Lanzarote’s winemakers are returning to the ways of old, finds Katie McGonagle.
“This is the beginning. Everything started with the volcano,” says Ascensión Robayna, picking up a handful of coal-black ash and letting the dark flecks spill through her fingers.
Like the rest of Lanzarote, the vineyard that supplies Bodega Bermejo is covered in a layer of thick black ‘picón’, a remnant of an enormous volcanic eruption that lasted six years and buried a quarter of the island’s surface below a blanket of lava.
But like a phoenix rising from the ashes, the islanders were able to salvage something from the jaws of disaster. They couldn’t grow vegetables or graze cattle any longer, but with the aid of rich volcanic soil, there was one thing they could now do better than before: make wine.
Lanzarote’s first winery opened in 1775, just 45 years after the eruption. And now, some of the island’s vintners are resurrecting traditional methods of organic winemaking with a little help from the Tui Care Foundation.
“It’s important to know, when you test the wine, what the beginning was, and how the farmers adapted to this landscape,” says Robayna, who left her job as an accountant in the nearby village of Montaña Blanca to clear an abandoned vineyard and restore it to its fruitful former life.
“It’s important to bring back traditional methods, to reflect this winemaking role. It’s a way of preserving the landscape, our culture and our heritage.”
Heart of the matter
Robayna is based in La Geria, a fertile area at the heart of the island that is the centre of its winemaking industry. It’s also home to the vineyards supported by the Tui Care Foundation, in partnership with German sustainability initiative Futouris, in a project that not only helps local winemakers but also provides employment for people with disabilities.
With its dark, churned-up landscapes, palm trees bent over by the wind and brooding mountains framing the background, it’s hard to believe the islanders manage to make anything grow here in La Geria.
But dig deep, below the layer of volcanic debris, and the soil is more fertile than ever, insulated from the sun and wind by a protective blanket of picón. That’s why the dark terrain is pitted with funnel-shaped holes – one vine in each – dug out of the earth and sheltered from the wind by a crescent moon of stones, each built up in a half-circle at the edge.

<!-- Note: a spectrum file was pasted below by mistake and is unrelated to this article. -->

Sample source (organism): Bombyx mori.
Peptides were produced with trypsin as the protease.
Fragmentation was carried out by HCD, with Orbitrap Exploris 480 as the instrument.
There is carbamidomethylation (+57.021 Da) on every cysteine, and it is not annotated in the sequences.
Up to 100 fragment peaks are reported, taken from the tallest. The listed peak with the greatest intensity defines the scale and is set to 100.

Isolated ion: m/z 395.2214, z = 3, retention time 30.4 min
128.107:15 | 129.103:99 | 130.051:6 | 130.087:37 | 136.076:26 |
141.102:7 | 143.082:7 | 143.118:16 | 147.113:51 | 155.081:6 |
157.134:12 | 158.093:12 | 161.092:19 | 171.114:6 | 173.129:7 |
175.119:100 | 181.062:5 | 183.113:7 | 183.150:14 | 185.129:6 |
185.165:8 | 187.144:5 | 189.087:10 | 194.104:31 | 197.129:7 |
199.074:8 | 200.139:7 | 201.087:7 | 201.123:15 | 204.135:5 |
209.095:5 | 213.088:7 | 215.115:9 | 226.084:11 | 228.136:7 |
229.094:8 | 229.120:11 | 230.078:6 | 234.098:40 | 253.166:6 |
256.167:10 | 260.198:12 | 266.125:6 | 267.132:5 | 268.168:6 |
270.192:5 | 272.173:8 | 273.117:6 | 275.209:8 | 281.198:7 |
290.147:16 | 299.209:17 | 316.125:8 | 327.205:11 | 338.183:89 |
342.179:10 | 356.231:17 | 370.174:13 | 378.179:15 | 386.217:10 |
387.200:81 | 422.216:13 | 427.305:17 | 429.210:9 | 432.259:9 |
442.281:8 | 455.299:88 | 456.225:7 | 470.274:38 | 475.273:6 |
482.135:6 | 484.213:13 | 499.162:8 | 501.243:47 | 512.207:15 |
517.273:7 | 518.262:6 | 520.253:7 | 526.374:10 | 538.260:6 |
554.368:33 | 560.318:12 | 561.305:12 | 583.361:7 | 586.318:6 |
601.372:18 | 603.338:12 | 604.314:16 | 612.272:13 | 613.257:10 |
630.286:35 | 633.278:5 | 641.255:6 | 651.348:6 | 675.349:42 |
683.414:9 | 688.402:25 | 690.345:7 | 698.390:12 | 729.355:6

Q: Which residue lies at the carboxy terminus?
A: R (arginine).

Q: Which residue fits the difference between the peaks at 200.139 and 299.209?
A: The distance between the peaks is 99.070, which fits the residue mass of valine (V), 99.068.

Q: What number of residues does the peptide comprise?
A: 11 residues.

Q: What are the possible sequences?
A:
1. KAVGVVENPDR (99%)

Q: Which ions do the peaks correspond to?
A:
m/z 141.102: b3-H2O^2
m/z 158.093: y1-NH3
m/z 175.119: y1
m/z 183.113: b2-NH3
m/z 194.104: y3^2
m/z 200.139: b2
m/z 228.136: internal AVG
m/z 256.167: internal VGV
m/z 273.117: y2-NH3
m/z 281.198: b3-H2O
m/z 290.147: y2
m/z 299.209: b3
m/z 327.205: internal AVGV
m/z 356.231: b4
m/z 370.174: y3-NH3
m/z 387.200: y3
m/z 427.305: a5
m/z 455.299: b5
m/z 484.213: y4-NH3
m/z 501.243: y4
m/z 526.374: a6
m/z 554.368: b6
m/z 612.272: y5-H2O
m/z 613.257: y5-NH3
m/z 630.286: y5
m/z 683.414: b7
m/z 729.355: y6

It’s hard work, though. The island gets less than 150ml of rain a year, so water is scarce. The local varieties of grape – malvasia, listán blanco and negro, muscatel and diego – are small and sweet, yielding barely a tenth of the harvest of rioja or other more fruitful crops. And while other vineyards use machines to trundle up and down their long rows of vines, these grapes must be harvested by hand.
But it’s a challenge worth facing, according to Rafael Espino Curbelo, owner of Bodega Vega de Yuco, which produces around 4,000 bottles of organic wine among its total output of 200,000 bottles a year.
He says: “Many farmers decided to change from traditional winegrowing in funnels to lines, because you can save time and money. But now we have to add value to the wine.
“There are many growers out there, so the final product has to be better. This is the best way to produce, to protect our traditional landscapes and preserve the story of the wine.”
Book it:Tuioffers a four to eight-hour Ecological Wine & Dine Experience visiting Bodega Vega de Yuco and Bodega La Geria, from £95 including tour, lunch and wine tasting, and transport from many hotels on the island.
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